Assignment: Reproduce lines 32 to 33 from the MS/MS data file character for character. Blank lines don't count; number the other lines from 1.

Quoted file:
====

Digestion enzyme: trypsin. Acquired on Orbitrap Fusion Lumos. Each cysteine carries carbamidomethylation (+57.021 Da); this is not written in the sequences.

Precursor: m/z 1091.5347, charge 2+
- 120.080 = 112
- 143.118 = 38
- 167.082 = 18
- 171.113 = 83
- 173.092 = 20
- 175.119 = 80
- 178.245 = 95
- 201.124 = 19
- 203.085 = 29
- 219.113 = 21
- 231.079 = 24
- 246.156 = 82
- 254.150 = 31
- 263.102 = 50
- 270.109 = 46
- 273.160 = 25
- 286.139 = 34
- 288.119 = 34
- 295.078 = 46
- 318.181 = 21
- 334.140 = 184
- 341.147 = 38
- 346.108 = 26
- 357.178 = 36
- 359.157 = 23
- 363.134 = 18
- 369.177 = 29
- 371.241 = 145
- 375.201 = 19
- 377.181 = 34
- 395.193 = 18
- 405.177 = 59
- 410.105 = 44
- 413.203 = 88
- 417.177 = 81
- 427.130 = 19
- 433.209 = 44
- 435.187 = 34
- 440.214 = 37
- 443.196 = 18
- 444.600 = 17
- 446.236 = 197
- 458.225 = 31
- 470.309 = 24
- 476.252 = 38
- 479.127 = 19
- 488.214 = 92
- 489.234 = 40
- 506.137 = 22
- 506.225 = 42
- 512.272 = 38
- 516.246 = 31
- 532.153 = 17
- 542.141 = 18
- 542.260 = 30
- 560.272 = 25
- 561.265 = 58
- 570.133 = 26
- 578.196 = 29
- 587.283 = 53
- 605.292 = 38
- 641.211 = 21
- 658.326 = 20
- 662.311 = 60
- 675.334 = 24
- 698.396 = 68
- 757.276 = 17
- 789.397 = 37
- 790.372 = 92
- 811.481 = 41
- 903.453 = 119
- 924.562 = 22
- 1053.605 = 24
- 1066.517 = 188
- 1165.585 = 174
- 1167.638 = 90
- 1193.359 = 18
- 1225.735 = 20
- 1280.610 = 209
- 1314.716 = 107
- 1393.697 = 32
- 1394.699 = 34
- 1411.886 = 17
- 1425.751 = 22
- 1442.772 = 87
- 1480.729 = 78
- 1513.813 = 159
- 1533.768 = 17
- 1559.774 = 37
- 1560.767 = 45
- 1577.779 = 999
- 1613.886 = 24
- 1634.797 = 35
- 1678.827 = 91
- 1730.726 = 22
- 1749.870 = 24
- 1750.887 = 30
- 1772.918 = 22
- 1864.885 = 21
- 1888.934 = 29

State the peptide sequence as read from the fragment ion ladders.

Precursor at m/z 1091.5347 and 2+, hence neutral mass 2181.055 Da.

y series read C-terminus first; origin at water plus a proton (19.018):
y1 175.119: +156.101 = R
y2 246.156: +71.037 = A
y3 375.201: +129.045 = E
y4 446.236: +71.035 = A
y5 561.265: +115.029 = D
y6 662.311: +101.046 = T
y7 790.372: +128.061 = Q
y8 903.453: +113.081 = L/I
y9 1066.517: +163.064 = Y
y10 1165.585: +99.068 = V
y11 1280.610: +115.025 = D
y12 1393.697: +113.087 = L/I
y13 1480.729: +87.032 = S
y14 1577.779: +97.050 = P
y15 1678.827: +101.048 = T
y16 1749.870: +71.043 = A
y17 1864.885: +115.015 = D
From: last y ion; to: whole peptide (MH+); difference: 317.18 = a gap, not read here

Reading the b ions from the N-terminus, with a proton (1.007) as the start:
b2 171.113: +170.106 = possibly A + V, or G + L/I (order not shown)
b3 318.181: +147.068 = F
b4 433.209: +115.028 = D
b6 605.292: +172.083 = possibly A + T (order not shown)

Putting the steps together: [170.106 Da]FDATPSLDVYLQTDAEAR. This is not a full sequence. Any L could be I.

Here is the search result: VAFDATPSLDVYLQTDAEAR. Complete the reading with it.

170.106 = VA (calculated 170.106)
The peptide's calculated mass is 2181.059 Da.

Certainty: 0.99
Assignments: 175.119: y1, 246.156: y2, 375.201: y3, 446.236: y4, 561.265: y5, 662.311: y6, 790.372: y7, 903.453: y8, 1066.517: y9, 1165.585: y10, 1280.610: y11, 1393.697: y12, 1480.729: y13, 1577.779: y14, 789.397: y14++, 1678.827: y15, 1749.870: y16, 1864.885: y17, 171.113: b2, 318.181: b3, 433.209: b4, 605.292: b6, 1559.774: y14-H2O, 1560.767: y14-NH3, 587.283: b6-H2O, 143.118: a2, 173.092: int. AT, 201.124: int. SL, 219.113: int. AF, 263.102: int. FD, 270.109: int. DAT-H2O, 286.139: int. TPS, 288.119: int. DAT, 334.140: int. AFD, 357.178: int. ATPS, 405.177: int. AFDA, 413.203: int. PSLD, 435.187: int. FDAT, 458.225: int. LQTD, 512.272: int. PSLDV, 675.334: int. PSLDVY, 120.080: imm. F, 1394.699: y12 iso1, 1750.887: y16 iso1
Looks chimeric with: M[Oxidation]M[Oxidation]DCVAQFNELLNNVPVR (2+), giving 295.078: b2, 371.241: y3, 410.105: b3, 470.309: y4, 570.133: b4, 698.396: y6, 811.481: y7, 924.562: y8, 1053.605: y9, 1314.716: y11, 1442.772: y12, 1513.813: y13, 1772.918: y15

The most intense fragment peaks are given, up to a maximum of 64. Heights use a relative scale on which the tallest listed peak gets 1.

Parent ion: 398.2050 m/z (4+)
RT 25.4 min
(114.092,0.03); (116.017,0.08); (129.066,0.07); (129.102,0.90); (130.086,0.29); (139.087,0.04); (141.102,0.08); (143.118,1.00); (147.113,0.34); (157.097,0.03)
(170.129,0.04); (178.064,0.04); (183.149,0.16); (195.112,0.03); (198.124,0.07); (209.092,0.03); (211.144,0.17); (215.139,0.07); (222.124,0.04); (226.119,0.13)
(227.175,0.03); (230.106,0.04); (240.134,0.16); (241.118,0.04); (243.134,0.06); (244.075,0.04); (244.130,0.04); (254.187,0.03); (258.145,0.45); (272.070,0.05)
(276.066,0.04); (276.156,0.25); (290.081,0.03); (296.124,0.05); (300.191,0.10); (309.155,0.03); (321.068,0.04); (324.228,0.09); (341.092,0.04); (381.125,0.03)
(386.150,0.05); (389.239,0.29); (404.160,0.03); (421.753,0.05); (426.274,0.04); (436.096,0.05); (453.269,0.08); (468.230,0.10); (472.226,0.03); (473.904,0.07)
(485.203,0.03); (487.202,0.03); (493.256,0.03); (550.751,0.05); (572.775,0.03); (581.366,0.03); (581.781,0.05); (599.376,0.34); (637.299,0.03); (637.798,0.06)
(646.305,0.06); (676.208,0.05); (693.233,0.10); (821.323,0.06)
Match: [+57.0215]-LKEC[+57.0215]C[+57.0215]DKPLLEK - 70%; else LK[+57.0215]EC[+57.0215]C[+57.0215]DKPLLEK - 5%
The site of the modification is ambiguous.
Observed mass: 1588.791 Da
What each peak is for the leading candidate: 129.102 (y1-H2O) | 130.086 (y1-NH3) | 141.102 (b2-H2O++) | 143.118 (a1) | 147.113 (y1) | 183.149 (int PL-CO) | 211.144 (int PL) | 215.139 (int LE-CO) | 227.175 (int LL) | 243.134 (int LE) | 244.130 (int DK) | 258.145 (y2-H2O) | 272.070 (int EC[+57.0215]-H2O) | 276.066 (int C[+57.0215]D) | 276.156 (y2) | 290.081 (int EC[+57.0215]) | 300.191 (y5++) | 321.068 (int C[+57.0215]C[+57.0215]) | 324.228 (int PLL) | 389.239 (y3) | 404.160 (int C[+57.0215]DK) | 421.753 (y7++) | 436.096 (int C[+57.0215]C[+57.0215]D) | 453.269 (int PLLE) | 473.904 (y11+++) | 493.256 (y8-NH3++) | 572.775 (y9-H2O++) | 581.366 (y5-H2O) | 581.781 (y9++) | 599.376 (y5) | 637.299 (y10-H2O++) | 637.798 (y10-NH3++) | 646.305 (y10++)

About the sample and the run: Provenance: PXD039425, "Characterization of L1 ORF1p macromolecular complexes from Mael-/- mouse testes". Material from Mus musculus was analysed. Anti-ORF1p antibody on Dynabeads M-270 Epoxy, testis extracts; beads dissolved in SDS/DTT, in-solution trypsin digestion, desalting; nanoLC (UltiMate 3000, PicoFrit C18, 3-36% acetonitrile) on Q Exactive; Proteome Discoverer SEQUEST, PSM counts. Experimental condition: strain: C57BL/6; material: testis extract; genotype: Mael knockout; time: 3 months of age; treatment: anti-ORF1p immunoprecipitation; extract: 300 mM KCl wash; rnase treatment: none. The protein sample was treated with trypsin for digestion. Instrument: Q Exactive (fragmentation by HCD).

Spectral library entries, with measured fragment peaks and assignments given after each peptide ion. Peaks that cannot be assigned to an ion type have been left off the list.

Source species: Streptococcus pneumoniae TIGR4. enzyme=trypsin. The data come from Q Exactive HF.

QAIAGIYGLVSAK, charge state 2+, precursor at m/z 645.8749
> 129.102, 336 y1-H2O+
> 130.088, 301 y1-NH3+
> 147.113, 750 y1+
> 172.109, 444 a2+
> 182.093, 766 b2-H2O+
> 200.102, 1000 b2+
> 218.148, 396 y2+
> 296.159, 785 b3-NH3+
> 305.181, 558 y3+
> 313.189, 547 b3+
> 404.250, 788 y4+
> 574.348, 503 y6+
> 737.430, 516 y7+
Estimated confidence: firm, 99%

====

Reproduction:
- 377.181 = 34
- 395.193 = 18